Travellers have little choice but to hand over passwords to electronic devices by ABF officials, who are not required to give a reason for the inspection.

It’s happening to normal people because all of us are becoming an object of enquiry by the state, so everyone can be a criminal,’’ she said.

“The [traveller] is not given the right to say no because it will be taken as obstruction … the way the legislation is framed does not give any power to the other party.

“If we put up resistance we can be stopped for as long as is required.”

‘Profoundly undemocratic’: Why Australia needs a bill of rights

Australia desperately needs a human rights bill to protect citizens from such overreaches and “bring us up to speed” with other countries, Dr Marmo said.

“We need to let the government know that while we do need legislation for national security, [digital search powers] need to be justified by more than just suspicion,” Dr Marmo said.

The government’s thirst for sweeping surveillance and search powers is out of step with the Australian public’s wishes, Mr Sulston said.

“Australians are not in favour of being surveilled in this way,” he said.

The scale of access to citizens’ information demanded by legislators is  “a sign of a government and a system of government – with the opposition fully on board – that is profoundly undemocratic.”

Digital Rights Watch is campaigning for a charter of rights that enshrines the human rights of Australians in law.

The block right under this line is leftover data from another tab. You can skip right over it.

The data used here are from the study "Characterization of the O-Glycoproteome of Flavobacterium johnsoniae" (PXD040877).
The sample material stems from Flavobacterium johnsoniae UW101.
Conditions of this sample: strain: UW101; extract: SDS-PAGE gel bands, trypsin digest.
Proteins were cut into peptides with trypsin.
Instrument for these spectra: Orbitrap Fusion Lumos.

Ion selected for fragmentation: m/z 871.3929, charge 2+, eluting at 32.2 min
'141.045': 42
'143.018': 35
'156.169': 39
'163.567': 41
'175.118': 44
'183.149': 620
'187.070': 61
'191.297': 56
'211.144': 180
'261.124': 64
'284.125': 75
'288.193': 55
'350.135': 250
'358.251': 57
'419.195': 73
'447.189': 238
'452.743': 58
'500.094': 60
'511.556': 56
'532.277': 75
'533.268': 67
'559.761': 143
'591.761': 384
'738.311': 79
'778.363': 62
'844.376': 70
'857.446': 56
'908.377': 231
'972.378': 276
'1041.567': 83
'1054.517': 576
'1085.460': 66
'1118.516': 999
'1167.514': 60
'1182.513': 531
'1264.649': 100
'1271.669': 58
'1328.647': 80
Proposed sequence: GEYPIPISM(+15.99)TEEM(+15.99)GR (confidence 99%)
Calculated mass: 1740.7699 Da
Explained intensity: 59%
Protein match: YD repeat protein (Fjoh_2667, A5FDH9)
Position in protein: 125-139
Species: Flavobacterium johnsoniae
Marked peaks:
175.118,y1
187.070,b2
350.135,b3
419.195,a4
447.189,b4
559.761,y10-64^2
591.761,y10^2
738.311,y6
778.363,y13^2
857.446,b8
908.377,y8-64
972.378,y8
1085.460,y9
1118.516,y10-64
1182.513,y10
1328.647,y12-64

“We’re the only Western liberal democracy without one. That’s why it’s very easy for governments to keep passing [heavy-handed] laws.”

How to safeguard your digital privacy when travelling

Concerned travellers should assume they will be stopped by border officials and rid their devices of any sensitive personal information, Mr Sulston said.

There is no legal test case that demonstrates what would happen if a person were carrying a device for which they didn’t know the password, he said.

Cloud storage platforms can be used to store data remotely, but travellers should be aware “many of these have also been compromised”, he said.

The United States carries out inspections of electronic devices, and recently changed their visa laws to require most visa applicants to submit their social media handles, previous email addresses and phone numbers.

Cybersecurity expert Julian Plummer said that travellers to the US should be aware that there is “no option but to hand over your social media details when asked”.

“Secondly, don’t lie when filling out the forms – I’m reliably informed that “serious immigration consequences” will occur should the authorities determine you lied on your forms,” Mr Plummer said.

Travellers should assume “all information in your social media history will be downloaded and stored by the government”, he said.

“So be parsimonious about what you put on social media in the first place.”

He recommends travellers use a password manager and change their passwords after leaving the US.

The New Daily contacted the Australian Border Force and the Department of Foreign Affairs and Trade for comment but did not receive responses by deadline.